Saferon didn’t care. She held down the triggers, and both arrays of cannons blared angrily at the June-dagger and tore it asunder. It didn’t happen as quickly as she thought, but it did happen.

<We must remain evasive,> said Jaegrynn, <those beams are too fast for me! If they can get a lock on us, we’re done for!>

“Let me see what I can do about that,” said Edge, “we still have some missiles, right?”

<Seven,> said Jaegrynn as Saferon sped up and weaved in between the still-chaotic June-daggers, <I can maintain stealth below Mach three. Any faster, and they will easily detect us!>

Saferon nodded in response, rolling and diving back as she tracked another passing June-dagger with her eyes alone, planing out directly behind them and firing away.

This one took a few rounds on its starboard winglet, blowing off the mounted cannon, before it took a hard turn to the right and pulled up to climb. As with most spacefaring fighters, lift was not coming from the wings.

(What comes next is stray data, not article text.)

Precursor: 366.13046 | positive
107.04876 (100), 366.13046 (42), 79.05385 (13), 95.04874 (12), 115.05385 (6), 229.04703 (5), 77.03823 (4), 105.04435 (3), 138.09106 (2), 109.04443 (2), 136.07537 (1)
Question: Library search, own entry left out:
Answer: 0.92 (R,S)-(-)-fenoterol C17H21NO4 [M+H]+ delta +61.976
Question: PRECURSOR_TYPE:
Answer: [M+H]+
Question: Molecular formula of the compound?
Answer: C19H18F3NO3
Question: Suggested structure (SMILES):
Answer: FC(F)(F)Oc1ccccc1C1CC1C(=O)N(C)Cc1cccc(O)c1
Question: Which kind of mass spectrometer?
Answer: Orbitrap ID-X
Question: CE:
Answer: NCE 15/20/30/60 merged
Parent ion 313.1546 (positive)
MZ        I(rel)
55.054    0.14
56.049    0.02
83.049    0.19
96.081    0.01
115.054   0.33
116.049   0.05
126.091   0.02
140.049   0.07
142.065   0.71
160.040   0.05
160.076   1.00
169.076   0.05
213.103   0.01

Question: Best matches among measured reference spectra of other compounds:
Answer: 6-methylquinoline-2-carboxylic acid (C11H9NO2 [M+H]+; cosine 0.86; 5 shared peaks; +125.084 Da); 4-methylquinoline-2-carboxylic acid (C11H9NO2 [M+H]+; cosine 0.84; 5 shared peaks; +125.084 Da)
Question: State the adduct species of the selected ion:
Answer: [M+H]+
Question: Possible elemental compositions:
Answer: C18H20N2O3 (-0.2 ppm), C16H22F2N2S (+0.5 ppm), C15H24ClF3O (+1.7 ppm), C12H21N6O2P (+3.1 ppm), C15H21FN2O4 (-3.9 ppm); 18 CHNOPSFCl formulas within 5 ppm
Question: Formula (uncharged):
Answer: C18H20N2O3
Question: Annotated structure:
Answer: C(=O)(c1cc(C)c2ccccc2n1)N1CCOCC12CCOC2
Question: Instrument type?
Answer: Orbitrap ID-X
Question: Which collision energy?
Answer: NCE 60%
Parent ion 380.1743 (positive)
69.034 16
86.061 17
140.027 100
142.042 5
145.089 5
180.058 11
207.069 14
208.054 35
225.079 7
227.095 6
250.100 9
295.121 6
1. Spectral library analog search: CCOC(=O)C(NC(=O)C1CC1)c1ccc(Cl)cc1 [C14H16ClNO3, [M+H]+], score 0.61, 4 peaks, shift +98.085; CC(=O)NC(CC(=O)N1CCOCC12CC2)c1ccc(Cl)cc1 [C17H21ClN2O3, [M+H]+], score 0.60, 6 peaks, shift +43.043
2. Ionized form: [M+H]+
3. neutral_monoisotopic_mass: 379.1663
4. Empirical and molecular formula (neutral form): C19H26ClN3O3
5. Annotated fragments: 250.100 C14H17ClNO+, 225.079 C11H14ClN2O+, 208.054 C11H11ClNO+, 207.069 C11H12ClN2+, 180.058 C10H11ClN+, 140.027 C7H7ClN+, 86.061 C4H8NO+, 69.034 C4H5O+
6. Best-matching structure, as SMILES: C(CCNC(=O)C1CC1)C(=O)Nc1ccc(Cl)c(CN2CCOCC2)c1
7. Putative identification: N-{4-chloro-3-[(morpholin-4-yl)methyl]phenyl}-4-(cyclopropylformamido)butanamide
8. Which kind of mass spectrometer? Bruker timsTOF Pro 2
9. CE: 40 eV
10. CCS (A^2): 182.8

Most fighters were still occupied with the Neversail, clearly struggling and firing its cannons in every direction they had a turret to cover. Most of their shots missed, just one step behind the agile fighters.

<Three Daggers have picked us up!> shouted Jaegrynn, <I still cannot tell if they have a lock on us!>

“Sam!” Saferon shouted.

“I see them!” Sam replied in kind as he turned the turret and fired upon the three fighters.

The ship then shook violently, a single string of distressful sounds blaring from the console as the ship showed its weakening rear shield status.